Everything You Need to Know About Writing to Heal

Your words are pure magic. They can save your life.

Writing can help you make sense of the world. Even if you don’t know how or why, I think you inherently understand that writing has power. That’s why almost all self-help, weight-loss, goal-setting, habit-breaking, and change-making system you come across asks you to write it down. 

Creating stories and arranging the narrative of our lives shifts something deep within us. Writing helps us observe our patterns, our fears, and our darkness. It brings them to the light so that we may transform them and heal our wounds.

In this article, I want to share with you the healing power of writing. I will cover:

  • How writing helps you heal.
  • The benefits of writing.
  • The difference between writing to heal and journaling.
  • The 5 types of therapeutic writing.
  • The 2 main techniques needed for writing to heal.
  • How to create a personalized process of writing to heal.

So how does writing help you heal?

There are many scientific studies that look at the health benefits of writing. But I’m not a scientist. I’m a writer, an artist. I jump in head first, pouring out all the details on paper. Then I step back to observe carefully as the patterns emerge before me.

And so it is with writing.Writing to Heal: Express yourself. Writing helps you heal by putting outside of you that which needs to be observed.

Writing helps you heal by letting you put out of yourself that thing which needs to be observed.

That’s what it means to express yourself: to press out of your being, to extract and expel.

When we do this with purpose and press out from ourselves something we want to heal, we can then look objectively at our wounds, our neuroses, and our fears.

We can see that the story we’ve bought into is our own, created or adopted. Then we can claim ownership of the fabric of our experiences.

As Brene Brown says, When we own our stories, we get to write a brave new ending.

By expressing difficult emotions through writing, we create the opportunity to own our pain and transform it.

The Emotional & Physical Benefits of Writing

The granddaddy of therapeutic writing, psychotherapist Ira Progoff, developed the Intensive Journal Method back in the 1950’s when he explored psychology, creativity, and spirituality. His method combines journaling with psychological approaches to help patients:

  • Gain awareness about diverse areas of their life,
  • Connect with their real self, and
  • Develop a more meaningful life.

Many other therapeutic writing programs have been developed since Progoff’s seminal research, but they are all similarly based around writing to gain awareness and create meaning.

With awareness and meaning, solutions to problems are easier to find.  In this way, it’s easy enough to understand how writing helps us emotionally. Even without a specific focus on healing, when people write about difficult times, they often  experience:

  • Better moods.
  • Less distressing symptoms to problems.
  • Relieved tension and clarity.
  • A sense of community.
  • Relief from depression.
  • An overall sense of well-being.

Writing helps us grow in understanding and develop a better attitude about our emotional state. This growth and change has some connection with our physical healing abilities too. Some research shows that people who write expressively have lower blood pressure, better lung capacity, and sleep better.

Whatever the case, writing is certainly worth the time and effort for the return it can provide. The wellness benefits of writing are felt in the physical and the emotional realms.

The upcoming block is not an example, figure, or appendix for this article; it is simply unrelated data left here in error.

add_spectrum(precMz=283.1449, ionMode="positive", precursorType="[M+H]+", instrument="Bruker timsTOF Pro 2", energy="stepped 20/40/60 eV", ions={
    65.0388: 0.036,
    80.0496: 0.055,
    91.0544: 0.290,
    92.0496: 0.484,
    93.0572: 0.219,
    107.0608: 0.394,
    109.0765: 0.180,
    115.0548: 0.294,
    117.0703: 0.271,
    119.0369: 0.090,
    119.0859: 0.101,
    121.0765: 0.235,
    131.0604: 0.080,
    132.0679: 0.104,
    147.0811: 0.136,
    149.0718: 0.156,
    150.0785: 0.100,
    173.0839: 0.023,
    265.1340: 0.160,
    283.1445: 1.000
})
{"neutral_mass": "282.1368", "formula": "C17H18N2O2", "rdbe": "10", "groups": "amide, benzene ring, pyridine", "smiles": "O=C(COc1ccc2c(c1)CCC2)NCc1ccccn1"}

Writing to Heal or Journaling?

Although most people think of journaling when they hear about writing to heal, there are some key differences. Journaling can be used for therapeutic purposes but, by definition, journaling is more about regularly recording ideas, thoughts, and experiences.

For example, you may keep a food diary to find out how different foods affect your wellness. You may also record your daily exercise and sleep patterns to learn about your optimal rhythms for health. While these types of journals would be helpful for healing, (especially since nutrition, exercise, and rest are vital to your health), journaling is only one component of therapeutic writing.

Writing to heal purposely aims to address problems and wounds in order to heal them.

5 Types of Therapeutic Writing

This does not mean that all therapeutic writing is about trauma or painful memories. Some writing prompts and exercises for therapeutic writing encourage you to look for beauty, meaning, moments of goodness and love in the midst of emotional turmoil.

According to the Center for Journal Therapy, therapeutic writing is “the purposeful and intentional use of reflective writing to further mental, physical, emotional, and spiritual health and wellness.”

There are 5 main types of therapeutic writing, and each one has it’s own format, functions, and purpose.

5 Types of Therapeutic Writing: Find out which style of writing to heal is best for your current needs

  • Expressive Writing

    Expressive writing is the type of writing most commonly used in reflective journaling. In expressive writing, you record the details of an event or experience that you want to heal from.

    In this type of writing, you focus on your feelings and emotions about an event, over the details of the event. It’s often used by clinical therapists and peer support groups.

    The healing happens when you are able to fully purge, or ex-press, your negative emotions in order to transform them.

  • Transactional Writing

    Transactional writing is also called letter writing. This process asks you to write a letter to someone, real or imagined. You may also write a letter to yourself or some emotional component of yourself.

    The letters are not meant to be sent or shared. It’s in the process of organizing your thoughts and articulating your feelings that you come to a healing resolution for yourself.